MADURAI, India — The South Indian city of Madurai has an overabundance of garbage. While contained in a municipal dump, the trash overflows onto nearby fields as trees sag with the weight of the waste that piles up by the day.
Despite the stench, 69-year-old Rajagopalan Vasudevan is not afraid to get his hands dirty. Instead, he sees the trash as a treasure trove of untapped resources.
A professor of chemistry in Madurai, Vasudevan created a method for building roads by transforming plastic litter into a substitute for bitumen — the main ingredient in asphalt. This innovative technique uses not only thick plastics such as acrylics and bottles, but also grocery bags and wrappers.
Building roads from plastic reduces waste and saves money, while replacing as much as 15 percent of the more expensive bitumen in the mix used to pave roads.
Technology is lowering the cost of enhancing India’s infrastructure, which needs a serious makeover.
Traveling throughout India to share his discovery, Vasudevan is known as the Plastic Man. Clearly committed to the cause, he traveled around India to instruct engineers on how to apply his system.
The method requires no significant technical knowledge, large investments or changes to existing road laying procedures. This creative way to build roads has the potential to be hugely successful due to the easy access to plastic.
The country’s Central Pollution Control Board says more than 15,000 tons of plastic waste are generated daily.
According to the Organization of Economic Co-operation and Development, as much as 40 percent of India’s municipal waste remains uncollected. To make matters worse, the majority of waste that is collected is not recycled. Similar to Madurai, most of the waste ends up rotting away in open dumps, which causes problems such as soil and groundwater contamination.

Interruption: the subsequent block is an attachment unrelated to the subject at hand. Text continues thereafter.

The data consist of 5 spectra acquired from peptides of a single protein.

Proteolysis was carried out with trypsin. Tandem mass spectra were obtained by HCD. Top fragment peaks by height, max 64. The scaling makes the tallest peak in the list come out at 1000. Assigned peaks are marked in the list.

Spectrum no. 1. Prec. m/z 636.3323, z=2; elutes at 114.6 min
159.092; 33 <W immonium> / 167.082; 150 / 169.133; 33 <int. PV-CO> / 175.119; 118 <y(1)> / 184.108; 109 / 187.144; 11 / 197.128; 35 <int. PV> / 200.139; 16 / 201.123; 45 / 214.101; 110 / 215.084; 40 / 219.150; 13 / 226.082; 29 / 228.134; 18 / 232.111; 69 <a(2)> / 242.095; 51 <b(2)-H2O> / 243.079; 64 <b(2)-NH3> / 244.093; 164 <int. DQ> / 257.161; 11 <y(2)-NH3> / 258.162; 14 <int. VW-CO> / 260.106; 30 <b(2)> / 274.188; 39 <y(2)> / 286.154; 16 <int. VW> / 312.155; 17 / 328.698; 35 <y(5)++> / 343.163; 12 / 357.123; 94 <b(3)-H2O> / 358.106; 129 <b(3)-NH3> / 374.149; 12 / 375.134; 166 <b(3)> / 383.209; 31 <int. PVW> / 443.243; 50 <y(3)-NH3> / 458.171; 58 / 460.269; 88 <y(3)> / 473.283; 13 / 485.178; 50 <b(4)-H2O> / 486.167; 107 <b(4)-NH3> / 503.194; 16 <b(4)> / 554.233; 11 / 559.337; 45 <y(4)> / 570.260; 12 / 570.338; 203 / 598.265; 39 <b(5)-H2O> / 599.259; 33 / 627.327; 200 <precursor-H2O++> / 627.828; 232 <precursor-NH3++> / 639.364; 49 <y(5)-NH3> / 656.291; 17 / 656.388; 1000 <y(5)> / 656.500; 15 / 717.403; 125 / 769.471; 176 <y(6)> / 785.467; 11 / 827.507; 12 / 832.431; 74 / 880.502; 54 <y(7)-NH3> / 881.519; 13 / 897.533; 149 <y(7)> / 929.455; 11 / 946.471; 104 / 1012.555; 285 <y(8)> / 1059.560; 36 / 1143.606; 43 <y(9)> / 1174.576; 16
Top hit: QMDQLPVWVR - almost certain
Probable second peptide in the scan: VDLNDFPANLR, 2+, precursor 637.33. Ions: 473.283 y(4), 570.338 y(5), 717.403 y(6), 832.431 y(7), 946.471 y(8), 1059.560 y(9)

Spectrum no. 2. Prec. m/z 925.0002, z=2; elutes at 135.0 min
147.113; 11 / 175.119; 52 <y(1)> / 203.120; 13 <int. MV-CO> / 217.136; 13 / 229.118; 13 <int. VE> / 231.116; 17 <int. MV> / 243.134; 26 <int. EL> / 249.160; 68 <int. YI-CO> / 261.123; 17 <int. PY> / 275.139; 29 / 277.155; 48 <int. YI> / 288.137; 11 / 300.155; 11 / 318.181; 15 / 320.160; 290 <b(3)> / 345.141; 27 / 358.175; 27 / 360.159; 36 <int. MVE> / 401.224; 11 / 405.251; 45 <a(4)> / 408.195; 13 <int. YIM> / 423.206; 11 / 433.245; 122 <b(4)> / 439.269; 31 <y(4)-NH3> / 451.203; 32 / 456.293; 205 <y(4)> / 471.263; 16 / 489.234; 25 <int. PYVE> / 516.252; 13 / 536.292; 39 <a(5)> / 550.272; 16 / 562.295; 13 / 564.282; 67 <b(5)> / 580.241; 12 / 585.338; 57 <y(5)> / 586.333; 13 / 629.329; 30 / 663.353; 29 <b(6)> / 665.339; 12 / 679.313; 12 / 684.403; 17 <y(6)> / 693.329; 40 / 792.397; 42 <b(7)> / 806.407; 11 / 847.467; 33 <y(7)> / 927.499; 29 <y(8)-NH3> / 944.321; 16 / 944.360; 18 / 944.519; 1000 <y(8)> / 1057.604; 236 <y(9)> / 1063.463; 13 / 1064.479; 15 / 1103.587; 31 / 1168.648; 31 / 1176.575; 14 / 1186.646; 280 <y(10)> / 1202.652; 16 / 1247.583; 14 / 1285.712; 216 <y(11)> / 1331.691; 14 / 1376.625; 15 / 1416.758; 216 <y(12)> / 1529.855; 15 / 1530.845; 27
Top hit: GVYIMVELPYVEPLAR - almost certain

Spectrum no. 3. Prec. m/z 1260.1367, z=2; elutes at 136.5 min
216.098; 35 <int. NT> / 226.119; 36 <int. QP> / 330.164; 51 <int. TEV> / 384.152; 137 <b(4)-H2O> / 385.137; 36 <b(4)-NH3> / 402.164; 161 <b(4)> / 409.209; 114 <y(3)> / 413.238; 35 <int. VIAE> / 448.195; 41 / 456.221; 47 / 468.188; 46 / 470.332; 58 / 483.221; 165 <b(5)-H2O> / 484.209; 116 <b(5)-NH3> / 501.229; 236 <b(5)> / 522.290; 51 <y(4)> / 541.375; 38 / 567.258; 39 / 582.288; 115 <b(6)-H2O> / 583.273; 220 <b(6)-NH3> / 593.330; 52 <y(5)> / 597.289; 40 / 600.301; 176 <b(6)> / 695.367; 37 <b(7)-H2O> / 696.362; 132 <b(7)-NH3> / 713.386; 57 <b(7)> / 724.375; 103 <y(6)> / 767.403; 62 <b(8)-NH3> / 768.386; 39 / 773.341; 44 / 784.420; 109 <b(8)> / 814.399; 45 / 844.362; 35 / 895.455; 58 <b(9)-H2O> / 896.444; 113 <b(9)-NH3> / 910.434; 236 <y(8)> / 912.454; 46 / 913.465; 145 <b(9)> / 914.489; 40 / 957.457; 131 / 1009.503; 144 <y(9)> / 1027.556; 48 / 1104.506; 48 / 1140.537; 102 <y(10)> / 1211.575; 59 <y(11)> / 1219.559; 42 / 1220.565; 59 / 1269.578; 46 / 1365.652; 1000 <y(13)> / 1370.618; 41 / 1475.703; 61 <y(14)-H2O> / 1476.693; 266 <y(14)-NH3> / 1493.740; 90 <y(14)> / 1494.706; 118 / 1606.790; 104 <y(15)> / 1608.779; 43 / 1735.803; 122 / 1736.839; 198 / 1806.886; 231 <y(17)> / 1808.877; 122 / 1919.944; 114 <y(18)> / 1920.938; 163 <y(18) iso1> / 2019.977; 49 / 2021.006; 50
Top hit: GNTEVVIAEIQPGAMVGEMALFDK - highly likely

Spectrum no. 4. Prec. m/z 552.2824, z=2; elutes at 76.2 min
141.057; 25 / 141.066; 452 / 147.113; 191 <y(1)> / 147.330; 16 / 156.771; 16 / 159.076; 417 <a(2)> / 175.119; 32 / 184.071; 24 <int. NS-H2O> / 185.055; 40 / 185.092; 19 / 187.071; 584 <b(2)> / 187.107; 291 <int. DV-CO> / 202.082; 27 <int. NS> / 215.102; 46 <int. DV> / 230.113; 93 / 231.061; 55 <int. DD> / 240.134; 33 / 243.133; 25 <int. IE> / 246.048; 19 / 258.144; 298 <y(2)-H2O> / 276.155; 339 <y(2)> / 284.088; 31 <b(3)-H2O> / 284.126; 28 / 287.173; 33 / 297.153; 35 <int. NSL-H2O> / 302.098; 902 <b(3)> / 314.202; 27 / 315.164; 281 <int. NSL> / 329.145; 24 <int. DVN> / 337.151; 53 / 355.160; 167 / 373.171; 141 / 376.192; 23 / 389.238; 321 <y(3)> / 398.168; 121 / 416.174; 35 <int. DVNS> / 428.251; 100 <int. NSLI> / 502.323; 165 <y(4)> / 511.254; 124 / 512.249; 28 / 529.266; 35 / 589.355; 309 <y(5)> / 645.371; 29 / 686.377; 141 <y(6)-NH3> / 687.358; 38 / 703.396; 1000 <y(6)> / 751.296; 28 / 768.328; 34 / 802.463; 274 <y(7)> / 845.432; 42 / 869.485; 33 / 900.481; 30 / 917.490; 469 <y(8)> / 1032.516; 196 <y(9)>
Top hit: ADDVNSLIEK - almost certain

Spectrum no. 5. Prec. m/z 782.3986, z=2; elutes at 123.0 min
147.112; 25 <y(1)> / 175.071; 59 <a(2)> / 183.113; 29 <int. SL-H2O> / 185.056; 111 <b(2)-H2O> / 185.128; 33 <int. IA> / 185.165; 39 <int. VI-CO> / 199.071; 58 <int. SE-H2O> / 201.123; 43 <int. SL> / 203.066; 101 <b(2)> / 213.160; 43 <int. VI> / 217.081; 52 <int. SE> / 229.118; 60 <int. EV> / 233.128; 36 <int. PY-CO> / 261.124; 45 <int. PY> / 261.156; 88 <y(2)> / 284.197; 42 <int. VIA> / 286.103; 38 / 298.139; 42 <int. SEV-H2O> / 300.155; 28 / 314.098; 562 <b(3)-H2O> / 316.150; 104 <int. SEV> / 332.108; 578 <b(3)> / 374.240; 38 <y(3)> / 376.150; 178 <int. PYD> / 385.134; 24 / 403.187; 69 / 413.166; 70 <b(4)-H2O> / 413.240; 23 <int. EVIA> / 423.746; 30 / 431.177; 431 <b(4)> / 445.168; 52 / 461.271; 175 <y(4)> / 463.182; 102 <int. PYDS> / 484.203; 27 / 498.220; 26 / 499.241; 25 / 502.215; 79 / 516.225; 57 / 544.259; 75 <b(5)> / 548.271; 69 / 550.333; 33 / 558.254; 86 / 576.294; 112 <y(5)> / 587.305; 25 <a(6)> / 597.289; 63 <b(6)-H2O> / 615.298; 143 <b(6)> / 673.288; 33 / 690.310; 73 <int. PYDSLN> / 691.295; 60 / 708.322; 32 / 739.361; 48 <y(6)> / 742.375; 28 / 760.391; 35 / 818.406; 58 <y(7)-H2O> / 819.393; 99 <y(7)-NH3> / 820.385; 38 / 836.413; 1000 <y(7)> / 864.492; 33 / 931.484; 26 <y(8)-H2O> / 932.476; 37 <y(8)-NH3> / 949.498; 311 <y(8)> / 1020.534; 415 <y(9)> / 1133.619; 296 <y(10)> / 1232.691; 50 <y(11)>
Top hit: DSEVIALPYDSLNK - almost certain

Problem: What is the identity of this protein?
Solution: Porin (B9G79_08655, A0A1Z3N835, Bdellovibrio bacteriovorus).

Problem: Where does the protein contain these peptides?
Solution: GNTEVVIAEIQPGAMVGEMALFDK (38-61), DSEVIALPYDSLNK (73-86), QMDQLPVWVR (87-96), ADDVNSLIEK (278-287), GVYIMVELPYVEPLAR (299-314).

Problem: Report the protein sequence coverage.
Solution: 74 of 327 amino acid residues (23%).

If the trash is disposed of, it is burned and toxic chemicals are released into the air.
The college where Vasudevan is a professor holds a patent for his technique, but often licenses it for free. To date, more than 3,000 miles of roads have been laid in at least 11 states using recycled plastic.
The Plastic Man’s simple yet significant discovery just may be India’s answer to cleaning up its overflowing debris. Not to mention, it helps India build roads in the process at a lower cost.
Paved roads are a crucial component in the fight against poverty. Without physical access, rural communities face great challenges in obtaining health, education and other social services. In addition, without adequate roads, general employment opportunities are constrained. For example, farmers have a difficult time taking advantage of surplus crop production if they cannot travel effectively.
“Because of waste, a waste has become useful,” Vasudevan said, joking about his discovery.
Nevertheless, the groundbreaking discovery is far from a laughing matter and holds incredible potential for economic, health and environmental benefits in India.
– Caroline Logan